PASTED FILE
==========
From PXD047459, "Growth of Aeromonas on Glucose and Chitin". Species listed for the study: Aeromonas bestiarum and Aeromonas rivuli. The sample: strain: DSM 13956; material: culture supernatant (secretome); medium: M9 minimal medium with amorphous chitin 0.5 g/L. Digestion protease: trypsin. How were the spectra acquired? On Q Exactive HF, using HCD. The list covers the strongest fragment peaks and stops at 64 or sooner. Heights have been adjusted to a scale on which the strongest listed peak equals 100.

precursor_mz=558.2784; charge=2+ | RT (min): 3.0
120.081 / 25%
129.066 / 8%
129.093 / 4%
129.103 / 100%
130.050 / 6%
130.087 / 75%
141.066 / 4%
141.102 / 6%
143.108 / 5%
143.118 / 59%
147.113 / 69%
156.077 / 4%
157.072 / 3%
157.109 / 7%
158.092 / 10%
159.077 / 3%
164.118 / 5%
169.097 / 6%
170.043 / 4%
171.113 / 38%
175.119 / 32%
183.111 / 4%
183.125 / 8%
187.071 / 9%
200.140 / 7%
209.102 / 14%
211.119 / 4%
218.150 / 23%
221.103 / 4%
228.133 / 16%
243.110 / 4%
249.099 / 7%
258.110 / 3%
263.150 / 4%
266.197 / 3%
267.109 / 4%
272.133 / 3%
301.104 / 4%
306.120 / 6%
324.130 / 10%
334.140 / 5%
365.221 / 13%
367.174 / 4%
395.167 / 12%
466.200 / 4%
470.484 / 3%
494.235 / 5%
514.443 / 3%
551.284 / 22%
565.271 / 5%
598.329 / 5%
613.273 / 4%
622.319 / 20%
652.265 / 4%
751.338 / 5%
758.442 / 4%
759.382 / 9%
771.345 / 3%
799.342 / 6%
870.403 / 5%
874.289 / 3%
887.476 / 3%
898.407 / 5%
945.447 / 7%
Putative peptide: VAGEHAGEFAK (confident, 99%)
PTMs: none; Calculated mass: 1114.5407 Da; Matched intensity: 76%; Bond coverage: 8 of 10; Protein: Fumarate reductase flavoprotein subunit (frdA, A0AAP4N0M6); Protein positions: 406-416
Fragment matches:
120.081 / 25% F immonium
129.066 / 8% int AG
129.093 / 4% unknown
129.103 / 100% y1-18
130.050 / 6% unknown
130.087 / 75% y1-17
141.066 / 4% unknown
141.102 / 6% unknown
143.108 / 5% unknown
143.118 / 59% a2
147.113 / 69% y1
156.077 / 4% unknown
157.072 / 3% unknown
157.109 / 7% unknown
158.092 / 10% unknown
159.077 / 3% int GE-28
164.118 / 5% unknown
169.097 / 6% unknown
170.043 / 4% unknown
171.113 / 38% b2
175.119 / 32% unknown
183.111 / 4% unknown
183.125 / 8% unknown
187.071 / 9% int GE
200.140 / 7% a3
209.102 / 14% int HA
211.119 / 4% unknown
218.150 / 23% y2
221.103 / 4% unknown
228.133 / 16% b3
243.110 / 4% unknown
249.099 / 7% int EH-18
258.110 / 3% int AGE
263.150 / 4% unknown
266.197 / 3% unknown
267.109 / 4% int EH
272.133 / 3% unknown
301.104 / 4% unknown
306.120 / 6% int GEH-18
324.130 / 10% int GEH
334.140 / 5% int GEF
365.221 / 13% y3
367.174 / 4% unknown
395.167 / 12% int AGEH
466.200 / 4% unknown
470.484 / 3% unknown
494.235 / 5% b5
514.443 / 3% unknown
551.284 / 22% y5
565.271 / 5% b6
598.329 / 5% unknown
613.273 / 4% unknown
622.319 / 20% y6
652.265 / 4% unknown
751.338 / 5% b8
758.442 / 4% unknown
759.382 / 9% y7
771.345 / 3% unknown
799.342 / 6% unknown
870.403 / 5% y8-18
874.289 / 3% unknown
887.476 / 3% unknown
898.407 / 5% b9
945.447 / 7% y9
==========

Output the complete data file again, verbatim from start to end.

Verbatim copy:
From PXD047459, "Growth of Aeromonas on Glucose and Chitin". Species listed for the study: Aeromonas bestiarum and Aeromonas rivuli. The sample: strain: DSM 13956; material: culture supernatant (secretome); medium: M9 minimal medium with amorphous chitin 0.5 g/L. Digestion protease: trypsin. How were the spectra acquired? On Q Exactive HF, using HCD. The list covers the strongest fragment peaks and stops at 64 or sooner. Heights have been adjusted to a scale on which the strongest listed peak equals 100.

precursor_mz=558.2784; charge=2+ | RT (min): 3.0
120.081 / 25%
129.066 / 8%
129.093 / 4%
129.103 / 100%
130.050 / 6%
130.087 / 75%
141.066 / 4%
141.102 / 6%
143.108 / 5%
143.118 / 59%
147.113 / 69%
156.077 / 4%
157.072 / 3%
157.109 / 7%
158.092 / 10%
159.077 / 3%
164.118 / 5%
169.097 / 6%
170.043 / 4%
171.113 / 38%
175.119 / 32%
183.111 / 4%
183.125 / 8%
187.071 / 9%
200.140 / 7%
209.102 / 14%
211.119 / 4%
218.150 / 23%
221.103 / 4%
228.133 / 16%
243.110 / 4%
249.099 / 7%
258.110 / 3%
263.150 / 4%
266.197 / 3%
267.109 / 4%
272.133 / 3%
301.104 / 4%
306.120 / 6%
324.130 / 10%
334.140 / 5%
365.221 / 13%
367.174 / 4%
395.167 / 12%
466.200 / 4%
470.484 / 3%
494.235 / 5%
514.443 / 3%
551.284 / 22%
565.271 / 5%
598.329 / 5%
613.273 / 4%
622.319 / 20%
652.265 / 4%
751.338 / 5%
758.442 / 4%
759.382 / 9%
771.345 / 3%
799.342 / 6%
870.403 / 5%
874.289 / 3%
887.476 / 3%
898.407 / 5%
945.447 / 7%
Putative peptide: VAGEHAGEFAK (confident, 99%)
PTMs: none; Calculated mass: 1114.5407 Da; Matched intensity: 76%; Bond coverage: 8 of 10; Protein: Fumarate reductase flavoprotein subunit (frdA, A0AAP4N0M6); Protein positions: 406-416
Fragment matches:
120.081 / 25% F immonium
129.066 / 8% int AG
129.093 / 4% unknown
129.103 / 100% y1-18
130.050 / 6% unknown
130.087 / 75% y1-17
141.066 / 4% unknown
141.102 / 6% unknown
143.108 / 5% unknown
143.118 / 59% a2
147.113 / 69% y1
156.077 / 4% unknown
157.072 / 3% unknown
157.109 / 7% unknown
158.092 / 10% unknown
159.077 / 3% int GE-28
164.118 / 5% unknown
169.097 / 6% unknown
170.043 / 4% unknown
171.113 / 38% b2
175.119 / 32% unknown
183.111 / 4% unknown
183.125 / 8% unknown
187.071 / 9% int GE
200.140 / 7% a3
209.102 / 14% int HA
211.119 / 4% unknown
218.150 / 23% y2
221.103 / 4% unknown
228.133 / 16% b3
243.110 / 4% unknown
249.099 / 7% int EH-18
258.110 / 3% int AGE
263.150 / 4% unknown
266.197 / 3% unknown
267.109 / 4% int EH
272.133 / 3% unknown
301.104 / 4% unknown
306.120 / 6% int GEH-18
324.130 / 10% int GEH
334.140 / 5% int GEF
365.221 / 13% y3
367.174 / 4% unknown
395.167 / 12% int AGEH
466.200 / 4% unknown
470.484 / 3% unknown
494.235 / 5% b5
514.443 / 3% unknown
551.284 / 22% y5
565.271 / 5% b6
598.329 / 5% unknown
613.273 / 4% unknown
622.319 / 20% y6
652.265 / 4% unknown
751.338 / 5% b8
758.442 / 4% unknown
759.382 / 9% y7
771.345 / 3% unknown
799.342 / 6% unknown
870.403 / 5% y8-18
874.289 / 3% unknown
887.476 / 3% unknown
898.407 / 5% b9
945.447 / 7% y9